MailGuard has intercepted another email phishing scam purporting to be from the Australian Taxation Office (ATO). This scam email forms part of yet another variation of the ATO scam distributed by cybercriminals over many years.
These scams traditionally prove successful by exploiting the well-established reputation of the government agency.
The malicious email uses a display name of “ATO”, followed by an email address beginning with “admin@”. However, the domain used in the sender email address does not belong to ATO. The email is titled “ATO (Australian Taxation Office) has shared INV_43189_CO.pdf”.
The email body includes computer software company Adobe's logo, and informs users that a letter is attached "from ATO for your amount owing” and that “to avoid any interest or penalties”, the recipient should “pay the ATO by the payment deadline”.
Here is what the email looks like:
Unsuspecting recipients who click on the link to view the document are led to a page that claims "this file is protected by Adobe Technology". To view the file, users are asked to "log in" with their email address. This is a phishing page.
This scam has been designed to harvest unsuspecting recipients’ email login details. MailGuard urges all recipients of this email not to open any attachments or click on any links.
The phishing email contains several typical elements that attempt to trick recipients into falling for the scam. These include:
- The presence of a subject line and display name that indicate the email is from ATO. This boosts the credibility of the email, as these are elements likely to be present in an official notification from a well-established agency like ATO,
- And an attempt to alarm; including the threat of penalties or interest should the recipient fails to do the email’s bidding creates a sense of alarm and urgency, motivating the recipient to click on the malicious link.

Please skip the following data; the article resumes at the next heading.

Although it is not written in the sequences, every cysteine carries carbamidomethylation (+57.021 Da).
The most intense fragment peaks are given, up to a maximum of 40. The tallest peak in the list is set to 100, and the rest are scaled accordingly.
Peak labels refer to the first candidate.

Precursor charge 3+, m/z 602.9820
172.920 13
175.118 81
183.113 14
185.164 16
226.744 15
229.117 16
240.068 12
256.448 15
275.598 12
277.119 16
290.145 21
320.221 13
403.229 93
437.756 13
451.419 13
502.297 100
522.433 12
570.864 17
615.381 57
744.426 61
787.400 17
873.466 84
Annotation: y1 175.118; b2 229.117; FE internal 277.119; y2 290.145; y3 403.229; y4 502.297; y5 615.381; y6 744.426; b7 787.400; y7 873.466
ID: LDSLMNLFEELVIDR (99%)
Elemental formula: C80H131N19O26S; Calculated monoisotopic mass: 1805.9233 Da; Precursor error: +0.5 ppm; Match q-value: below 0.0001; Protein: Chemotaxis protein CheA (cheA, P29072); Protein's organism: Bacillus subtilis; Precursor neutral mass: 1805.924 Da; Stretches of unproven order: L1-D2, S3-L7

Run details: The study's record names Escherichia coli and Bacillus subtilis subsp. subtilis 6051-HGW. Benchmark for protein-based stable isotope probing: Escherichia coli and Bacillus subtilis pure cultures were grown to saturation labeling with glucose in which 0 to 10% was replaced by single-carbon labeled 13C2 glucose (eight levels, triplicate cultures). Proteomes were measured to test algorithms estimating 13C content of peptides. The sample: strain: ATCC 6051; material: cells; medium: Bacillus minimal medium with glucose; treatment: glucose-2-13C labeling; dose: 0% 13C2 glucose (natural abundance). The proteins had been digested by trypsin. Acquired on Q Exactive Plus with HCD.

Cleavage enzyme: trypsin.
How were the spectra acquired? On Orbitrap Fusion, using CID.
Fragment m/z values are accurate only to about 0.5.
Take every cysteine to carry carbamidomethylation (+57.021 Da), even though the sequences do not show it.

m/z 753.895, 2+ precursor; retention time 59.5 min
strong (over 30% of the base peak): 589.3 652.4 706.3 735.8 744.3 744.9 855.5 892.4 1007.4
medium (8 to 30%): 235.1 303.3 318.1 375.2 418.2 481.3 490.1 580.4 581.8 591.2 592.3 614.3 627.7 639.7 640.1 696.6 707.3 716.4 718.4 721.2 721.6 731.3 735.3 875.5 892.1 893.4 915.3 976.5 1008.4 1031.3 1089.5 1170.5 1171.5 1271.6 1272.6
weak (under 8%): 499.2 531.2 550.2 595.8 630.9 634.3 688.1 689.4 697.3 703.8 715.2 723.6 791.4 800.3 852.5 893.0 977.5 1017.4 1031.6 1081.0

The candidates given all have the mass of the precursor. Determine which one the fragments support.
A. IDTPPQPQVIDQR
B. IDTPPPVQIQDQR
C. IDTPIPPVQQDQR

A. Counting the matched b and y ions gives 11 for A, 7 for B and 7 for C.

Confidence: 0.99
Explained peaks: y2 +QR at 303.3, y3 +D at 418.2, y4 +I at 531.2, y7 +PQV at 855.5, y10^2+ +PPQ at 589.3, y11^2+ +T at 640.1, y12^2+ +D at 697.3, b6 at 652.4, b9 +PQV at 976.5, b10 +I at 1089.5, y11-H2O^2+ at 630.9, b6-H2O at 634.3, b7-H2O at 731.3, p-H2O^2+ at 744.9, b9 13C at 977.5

Despite these elements, the email in itself contains several tell-tale signs that commonly belong to fraudulent emails and should help eagle-eyed recipients point to its illegitimacy. These include the fact that the recipient isn't addressed directly, the ‘from’ field in the email doesn’t use a familiar domain and the presence of grammatical errors like: "Find attached letter from ATO for your amount owing”.
Advice from the ATO on reporting a scam
ATO’s website gives this guidance: “If you receive a suspicious email claiming to be from the ATO, do not click on any links, open attachments or respond to the sender. Forward the entire email to ReportEmailFraud@ato.gov.au without changing or adding any additional information and delete from your inbox and sent folder.”
As a precaution, MailGuard urges you not to click links within emails that:
- Are not addressed to you by name.
- Appear to be from a legitimate company but use poor English, or omit personal details that a legitimate sender would include.
- Are from businesses that you were not expecting to hear from.
- Take you to a landing page or website that is not the legitimate URL of the company the email is purporting to be sent from.
Don't get scammed
If your company’s email accounts aren’t protected, emails like the one above are almost certainly being received by your staff. Cybercriminals know people can be tricked; that’s why they send out millions of scam messages and put so much effort into making them look convincing.
People are not machines; we're all capable of making bad judgement calls. Without email filtering protecting your business, it’s just a matter of time before someone in your organisation has a momentary lapse of judgement and clicks on the wrong thing.
One email is all that it takes
All that it takes to break into your business is a cleverly-worded email message. If scammers can trick one person in your company into clicking on a malicious link they can gain access to your data.
For a few dollars per staff member per month, you can protect your business with MailGuard's predictive and advanced email security.
Talk to a solution consultant at MailGuard today about securing your company's network.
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